'Clean air zone' plans mean diesel drivers could face charges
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The council Cabinet approved pains for a Clean Air Zone for the city with their proposals now submitted to the Government to be signed off. The council has opted for a small CAZ D system which will include charges for private vehicles.
They had the option to implement a larger zone for commercial vehicles but this would have exempted private models.
Bristol council said the new scheme offers a fair balance between supporting businesses and changing driver behaviour to improve air quality.
Mayor Marvin Rees said the changes would have an impact on both drivers and businesses.
However, he has called for everyone to make changes to their lives to help deliver clean air for the city.
Mayor Rees said: “We have a moral and legal responsibility to make our air cleaner and the submission of this Full Business Case is a significant intervention to improve public health.
“We recognise that these proposals will impact on individuals and businesses.
“We’re now calling on the Government to provide the funding needed to help us support these people.
“We’re grateful to the thousands of individuals and businesses who took part in our Clean Air Zone consultation and we want to continue working together on our journey towards a healthier city.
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“We cannot take on the task of delivering clean air alone – we need all of Bristol’s help if we are to protect each other from dangerous pollution and toxic fumes.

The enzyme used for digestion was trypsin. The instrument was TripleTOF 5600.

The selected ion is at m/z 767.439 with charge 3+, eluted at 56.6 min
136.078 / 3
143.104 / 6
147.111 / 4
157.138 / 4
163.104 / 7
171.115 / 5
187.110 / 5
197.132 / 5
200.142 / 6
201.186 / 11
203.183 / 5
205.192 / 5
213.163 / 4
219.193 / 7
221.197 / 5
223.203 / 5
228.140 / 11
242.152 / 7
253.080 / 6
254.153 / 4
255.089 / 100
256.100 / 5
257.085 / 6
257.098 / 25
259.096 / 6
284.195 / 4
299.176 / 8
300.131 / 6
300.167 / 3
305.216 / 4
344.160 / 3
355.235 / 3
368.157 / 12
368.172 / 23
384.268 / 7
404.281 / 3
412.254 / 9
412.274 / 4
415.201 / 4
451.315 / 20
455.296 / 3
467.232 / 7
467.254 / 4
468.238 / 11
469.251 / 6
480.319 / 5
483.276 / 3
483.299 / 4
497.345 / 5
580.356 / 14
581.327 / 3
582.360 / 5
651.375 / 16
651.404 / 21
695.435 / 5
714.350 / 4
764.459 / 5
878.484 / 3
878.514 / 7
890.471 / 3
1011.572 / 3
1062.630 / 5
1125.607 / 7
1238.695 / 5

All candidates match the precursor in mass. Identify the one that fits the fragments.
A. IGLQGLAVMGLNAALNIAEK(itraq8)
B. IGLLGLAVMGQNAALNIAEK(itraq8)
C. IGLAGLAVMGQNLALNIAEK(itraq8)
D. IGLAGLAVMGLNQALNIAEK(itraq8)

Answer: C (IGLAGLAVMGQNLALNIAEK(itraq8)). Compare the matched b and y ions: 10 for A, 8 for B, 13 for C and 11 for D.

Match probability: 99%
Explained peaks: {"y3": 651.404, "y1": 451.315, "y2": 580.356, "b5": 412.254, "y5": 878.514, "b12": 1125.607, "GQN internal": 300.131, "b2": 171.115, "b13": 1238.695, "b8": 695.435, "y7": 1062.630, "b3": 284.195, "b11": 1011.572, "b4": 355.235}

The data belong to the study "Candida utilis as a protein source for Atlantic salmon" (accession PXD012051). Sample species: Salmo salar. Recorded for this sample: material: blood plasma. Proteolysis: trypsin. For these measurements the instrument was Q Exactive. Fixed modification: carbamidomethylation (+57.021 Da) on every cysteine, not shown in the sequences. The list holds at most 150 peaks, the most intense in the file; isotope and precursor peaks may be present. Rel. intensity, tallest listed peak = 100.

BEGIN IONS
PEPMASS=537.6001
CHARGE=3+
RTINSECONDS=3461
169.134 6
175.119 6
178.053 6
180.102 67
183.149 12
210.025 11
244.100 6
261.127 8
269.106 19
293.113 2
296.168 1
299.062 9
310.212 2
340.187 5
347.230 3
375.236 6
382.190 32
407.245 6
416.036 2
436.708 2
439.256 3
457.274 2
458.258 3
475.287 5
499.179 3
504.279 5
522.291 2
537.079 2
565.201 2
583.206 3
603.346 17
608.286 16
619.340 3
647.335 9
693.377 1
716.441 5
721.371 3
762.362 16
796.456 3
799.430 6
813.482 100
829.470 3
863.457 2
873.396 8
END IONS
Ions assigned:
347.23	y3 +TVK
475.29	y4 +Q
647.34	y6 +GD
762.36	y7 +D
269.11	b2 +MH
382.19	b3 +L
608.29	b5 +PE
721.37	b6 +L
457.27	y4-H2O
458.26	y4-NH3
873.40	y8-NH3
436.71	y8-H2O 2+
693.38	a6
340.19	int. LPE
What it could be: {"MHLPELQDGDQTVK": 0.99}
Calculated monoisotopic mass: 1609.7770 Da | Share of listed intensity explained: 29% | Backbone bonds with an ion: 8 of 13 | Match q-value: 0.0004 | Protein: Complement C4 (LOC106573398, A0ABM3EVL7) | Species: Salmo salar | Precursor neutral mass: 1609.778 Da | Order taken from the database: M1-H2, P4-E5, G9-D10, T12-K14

“We want everyone to look at the changes they can make to their own lifestyles.”
Under the CAZ D plans, no vehicles will be completely banned from entering the city centre and not every driver will be charged.
Bristol City Council said petrol cars newer than 2005 and diesel models newer than 2014 will be mostly exempt.
They have predicted as many as 71 percent of cars are already compliant, with this figure set to decrease as more people switch to newer models.
Melanie Watson, Co-Chair Bristol Transport Board said restrictions or charges would affect different groups.
She said: “Reducing traffic in the inner zone will bring benefits to air quality and people’s health and can enable greater use of sustainable travel options such as walking, cycling and public transport.
“We recognise that any restrictions and charges will affect different groups in different ways and welcome the proposed mitigations.
“There is a balance to achieve between incentivising changes to behaviours and not penalising certain communities or groups.”
As part of the transition, the council will support those who will be most affected by the changes.
Those who earn less than £24,000 a year or less than £12.45 per hour will be able to apply for a one-year exemption.
Exemptions will also be given to those who regularly pass through the charging zone for hospital visits.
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